If U of T were a parent, its parenting mantra would be “tough love.” Students at U of T are constantly pushing themselves to overcome tough courses, strict professors, long days and extensive competition. As motivating and rewarding as that can be, it’s very important to also have an environment of encouragement and understanding. Over the past three years at U of T, there has not been a professor as understanding and motivating as William Ju.
Ju was a U of T student before he started teaching here. He did his undergrad in life sciences, proceeded to graduate school, and completed his post doctorate in the Physiology department at U of T. Like many undergrad students at U of T, Ju remembers feeling overwhelmed while in school and insists that he would not have been as successful without his extensive support system. Once, after receiving an almost-failing grade on a physical chemistry midterm, Ju claimed he felt “lost” and would have seriously considered dropping out if it had not been for his parents’ support. Many students go through similar struggles, and how the people around them respond is crucial in a time of such dejection.
The support he received from his graduate supervisor, Beverley Orser, made a world of difference: “Bev gave me a chance and believed in me. Even after I was no longer a part of her lab she supported me and helped me out when I was looking for what I wanted to do next.”
By the end of his graduate studies, Ju was married with a daughter, and was not sure what he wanted to do next. He had decided that a career in research was not for him, but he loved teaching and wondered if that was the path he was meant to take. While working in the lab, Ju noticed he was often being asked to explain procedures and techniques, and never minded explaining them. At the end of his post-doc, when Ju felt like he had nowhere to turn, he received the opportunity of a lifetime (for which he credits Orser’s support). He was asked to begin working as a sessional lecturer in the Cell & Systems Biology department, teaching CSB331 and BIO270/271. Eventually, Ju received an offer to become a full-time lecturer and member of faculty at U of T.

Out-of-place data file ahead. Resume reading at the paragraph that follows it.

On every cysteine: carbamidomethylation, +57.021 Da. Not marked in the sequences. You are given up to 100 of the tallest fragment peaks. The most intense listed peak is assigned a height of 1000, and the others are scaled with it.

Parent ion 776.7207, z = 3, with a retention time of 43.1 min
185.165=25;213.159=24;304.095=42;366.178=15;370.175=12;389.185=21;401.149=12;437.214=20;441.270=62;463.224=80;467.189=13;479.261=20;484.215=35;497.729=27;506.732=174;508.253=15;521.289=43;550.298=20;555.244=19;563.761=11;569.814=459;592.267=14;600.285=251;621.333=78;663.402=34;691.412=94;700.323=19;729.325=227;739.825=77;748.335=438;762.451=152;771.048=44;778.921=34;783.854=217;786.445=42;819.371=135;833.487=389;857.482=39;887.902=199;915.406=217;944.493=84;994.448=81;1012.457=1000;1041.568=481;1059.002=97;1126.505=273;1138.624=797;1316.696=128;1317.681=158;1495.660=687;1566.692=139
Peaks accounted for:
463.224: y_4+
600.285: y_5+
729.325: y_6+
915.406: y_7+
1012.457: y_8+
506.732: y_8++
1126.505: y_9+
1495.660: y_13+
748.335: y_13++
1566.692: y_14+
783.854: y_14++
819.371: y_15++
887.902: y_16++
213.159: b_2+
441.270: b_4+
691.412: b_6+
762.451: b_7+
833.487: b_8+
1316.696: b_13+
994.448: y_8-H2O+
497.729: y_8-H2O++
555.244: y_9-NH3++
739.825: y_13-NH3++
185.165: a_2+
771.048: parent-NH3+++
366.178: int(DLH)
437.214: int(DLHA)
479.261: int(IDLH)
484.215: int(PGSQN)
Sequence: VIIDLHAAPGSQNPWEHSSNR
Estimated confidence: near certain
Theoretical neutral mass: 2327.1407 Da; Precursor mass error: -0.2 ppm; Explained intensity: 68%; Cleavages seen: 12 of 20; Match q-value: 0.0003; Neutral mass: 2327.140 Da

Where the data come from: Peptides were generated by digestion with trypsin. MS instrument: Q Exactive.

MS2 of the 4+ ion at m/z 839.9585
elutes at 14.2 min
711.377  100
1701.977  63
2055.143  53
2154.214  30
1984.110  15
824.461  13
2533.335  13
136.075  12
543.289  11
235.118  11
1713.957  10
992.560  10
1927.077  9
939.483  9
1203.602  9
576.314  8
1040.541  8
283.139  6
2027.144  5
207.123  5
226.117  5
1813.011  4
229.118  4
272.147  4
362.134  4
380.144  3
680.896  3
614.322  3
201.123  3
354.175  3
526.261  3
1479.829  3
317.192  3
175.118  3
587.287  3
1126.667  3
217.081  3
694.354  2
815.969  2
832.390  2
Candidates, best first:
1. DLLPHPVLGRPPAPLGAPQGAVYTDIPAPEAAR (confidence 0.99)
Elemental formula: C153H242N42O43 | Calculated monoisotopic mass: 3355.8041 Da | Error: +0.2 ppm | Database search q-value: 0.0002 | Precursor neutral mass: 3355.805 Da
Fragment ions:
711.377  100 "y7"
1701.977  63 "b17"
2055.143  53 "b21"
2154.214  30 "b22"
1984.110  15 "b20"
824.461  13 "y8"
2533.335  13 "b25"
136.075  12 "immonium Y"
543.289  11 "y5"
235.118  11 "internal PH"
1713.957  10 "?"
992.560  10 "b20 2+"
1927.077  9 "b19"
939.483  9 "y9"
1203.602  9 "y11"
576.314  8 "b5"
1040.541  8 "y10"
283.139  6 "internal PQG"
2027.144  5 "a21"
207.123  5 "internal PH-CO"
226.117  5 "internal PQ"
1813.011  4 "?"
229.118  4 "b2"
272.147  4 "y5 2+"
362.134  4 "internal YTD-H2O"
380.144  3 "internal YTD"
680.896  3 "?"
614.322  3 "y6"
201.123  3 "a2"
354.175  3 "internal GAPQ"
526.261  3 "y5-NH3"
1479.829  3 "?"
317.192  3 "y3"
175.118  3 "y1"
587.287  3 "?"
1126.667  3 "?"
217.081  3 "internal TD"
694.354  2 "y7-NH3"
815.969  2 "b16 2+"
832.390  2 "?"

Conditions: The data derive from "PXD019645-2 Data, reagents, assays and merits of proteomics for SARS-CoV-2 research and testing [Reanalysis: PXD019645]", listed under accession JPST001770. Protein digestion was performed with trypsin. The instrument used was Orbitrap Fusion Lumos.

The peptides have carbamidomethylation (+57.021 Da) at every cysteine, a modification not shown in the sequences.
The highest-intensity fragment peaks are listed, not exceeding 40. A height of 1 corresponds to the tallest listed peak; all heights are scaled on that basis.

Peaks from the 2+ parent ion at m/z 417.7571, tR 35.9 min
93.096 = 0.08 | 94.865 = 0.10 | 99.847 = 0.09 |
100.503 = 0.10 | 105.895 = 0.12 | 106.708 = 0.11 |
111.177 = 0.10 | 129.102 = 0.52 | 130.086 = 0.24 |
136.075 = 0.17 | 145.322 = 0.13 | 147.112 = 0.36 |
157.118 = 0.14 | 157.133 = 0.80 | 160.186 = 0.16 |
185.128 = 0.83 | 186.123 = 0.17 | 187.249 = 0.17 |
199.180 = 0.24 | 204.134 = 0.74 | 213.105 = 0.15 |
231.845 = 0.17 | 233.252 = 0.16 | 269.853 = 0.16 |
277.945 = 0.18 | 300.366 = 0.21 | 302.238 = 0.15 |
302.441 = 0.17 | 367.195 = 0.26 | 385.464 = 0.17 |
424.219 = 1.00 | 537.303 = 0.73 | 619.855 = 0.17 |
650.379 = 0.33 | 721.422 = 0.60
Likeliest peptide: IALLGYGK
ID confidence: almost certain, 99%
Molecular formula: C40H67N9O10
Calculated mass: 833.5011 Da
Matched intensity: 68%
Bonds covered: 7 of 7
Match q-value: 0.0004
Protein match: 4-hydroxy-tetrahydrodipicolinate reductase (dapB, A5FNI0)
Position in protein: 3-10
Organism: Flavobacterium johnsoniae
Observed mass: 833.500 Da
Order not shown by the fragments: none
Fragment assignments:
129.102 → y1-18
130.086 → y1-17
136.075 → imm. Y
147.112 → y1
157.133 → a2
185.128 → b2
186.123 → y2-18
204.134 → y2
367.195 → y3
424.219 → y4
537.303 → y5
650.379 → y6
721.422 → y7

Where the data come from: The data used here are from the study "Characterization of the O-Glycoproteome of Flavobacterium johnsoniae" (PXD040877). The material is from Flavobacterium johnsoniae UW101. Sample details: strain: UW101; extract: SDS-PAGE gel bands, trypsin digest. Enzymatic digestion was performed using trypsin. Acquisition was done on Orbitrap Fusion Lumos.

Ju prefers to look on the bright side of his negative experiences, realizing that the lessons he learned from them have molded him into the professor he is today. He says that his goal is to “try and make the whole experience a little less intimidating [for his students].”
Ju’s most rewarding experiences are when he sees students from his second or third year neuroscience class growing into bright neuroscientists in fourth year and at times carrying on to pursue graduate studies.
“My favourite courses to teach are the fourth year ones where I get to interact with my students.”
Ju’s commitment to his students is also shown through the class photos that he takes every year as souvenirs for himself and his students.
Ju would like to return to lab work at some point. Although he originally decided that research was not for him, Ju has had a slight change of heart. “Eventually I would like to dedicate some time to the lab again,” he admits. “A lot of students approach me to ask if I have a lab where they can volunteer, and I know that if I did, I would be able to help them out more with their career development.”
Ju would love to continue to teach, but he also enjoys the one-on-one interaction when teaching his students in the lab.
Ju’s compassion for his students shows through his actions and willingness to be a support system for anyone who needs it. Whether you need advice or just want to chat about your future, he’s available to listen to you. When asked what the best advice for a struggling undergraduate is, he said, “I know all of this will sound cliché, but everything happens for a reason. The best thing is to ensure that you have a good support system and find a mentor.
“Even becoming a mentor yourself for fellow students can make you stronger as it helps you grow as a person. Ultimately, if you have your heart set on something, work hard and you’ll make it.
Even if you have to take a longer route, persistence will get you there eventually.”